A mother holding a child at the Museum of Fine arts.
Museum of Fine Arts Houston – The Light Inside {Tunnel}
A child standing in front of a dinosaur shadow.
Houston Museum of Natural Science


Woman in front of Rice Owl mascotWhether you choose public or private school for your children, Houston offers a huge spectrum of schools. From filmmaker Wes Anderson’s St. John’s School and George W. Bush’s The Kinkaid School to Jaclyn Smith’s Lamar High School, there’s something for everyone. We all know public education can be a challenge anywhere you go. Despite that, the Houston area has distinguished public schools ranking nationally including Carnegie Vanguard, DeBakey High School for Health Professions, and Memorial High School. There are even language immersion schools in Houston’s public school system like the Mandarin Immersion Magnet School. It’s worth mentioning the many fantastic school districts in the suburbs adjacent to Houston:: Spring Branch, Katy, Fort Bend, Clear Creek, Alvin, and Conroe ISDs. Let’s not forget the successes of YES Prep and KIPP public charter schools. The legacy continues with higher education at Tier One Universities :: University of Houston and Rice University.

Two photographs. Left: An owl mascot holding a young child. Right: A smiling family of three.

The Texas Medical Center

I have friends who have children with medical conditions that require a high level of care. It’s comforting knowing that we have easy access to the world’s largest children’s hospital and many other hospitals with plenty of nation- and world-wide accolades. We are in good hands when we raise kids in Houston.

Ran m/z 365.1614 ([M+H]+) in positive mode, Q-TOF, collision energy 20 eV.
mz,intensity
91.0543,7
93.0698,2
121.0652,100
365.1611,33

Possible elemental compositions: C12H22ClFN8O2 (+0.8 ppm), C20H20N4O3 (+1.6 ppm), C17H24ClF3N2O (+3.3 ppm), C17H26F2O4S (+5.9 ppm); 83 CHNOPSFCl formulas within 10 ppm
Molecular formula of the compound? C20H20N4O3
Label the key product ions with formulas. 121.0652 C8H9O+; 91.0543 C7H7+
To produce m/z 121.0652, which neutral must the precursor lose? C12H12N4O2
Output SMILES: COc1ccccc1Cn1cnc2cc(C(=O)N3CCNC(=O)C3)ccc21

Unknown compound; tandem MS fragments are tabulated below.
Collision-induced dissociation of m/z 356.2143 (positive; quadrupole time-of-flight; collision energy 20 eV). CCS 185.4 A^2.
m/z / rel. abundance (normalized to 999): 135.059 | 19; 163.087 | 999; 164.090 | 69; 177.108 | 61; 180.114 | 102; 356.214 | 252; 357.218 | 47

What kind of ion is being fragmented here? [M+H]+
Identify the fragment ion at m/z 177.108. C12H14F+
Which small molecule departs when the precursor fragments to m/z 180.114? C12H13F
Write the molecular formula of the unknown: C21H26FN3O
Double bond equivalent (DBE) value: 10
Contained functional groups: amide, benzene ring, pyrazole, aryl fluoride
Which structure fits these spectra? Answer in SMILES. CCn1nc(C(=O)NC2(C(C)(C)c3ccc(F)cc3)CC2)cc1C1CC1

Three photographs. Left: A young child at Texas Children's hospital. Middle: A child in a wheelchair being treated in a hospital. Right: Doctors watching a baby in a hospital bed.

Accessibility for Out-of-Town Loved Ones

Houston has two international airports {George Bush Intercontinental and William P. Hobby Airports} and a commercial spaceport {Ellington Field} … because, you know, some of our relatives are out of this world. We are 1 of only 5 cities in the world that connect to all 6 inhabited continents and also offer 198 nonstop destinations. If air travel isn’t for you, I-10 dissects the city, there’s Greyhound and Megabus services, and there’s Amtrak. So don’t let people use the excuse that it’s too hard to get here!

A child wearing a santa hat and holding a Flight ticket.

As a bonus, when you raise kids in Houston, the tots can marvel at the real-life construction sites surrounding many communities due to the tremendous growth. We have to find the silver lining with traffic, right? So whether you’re a native Houstonian or new to town, be proud of where you’ve landed. Embrace the Space City because Houston, we don’t have a problem!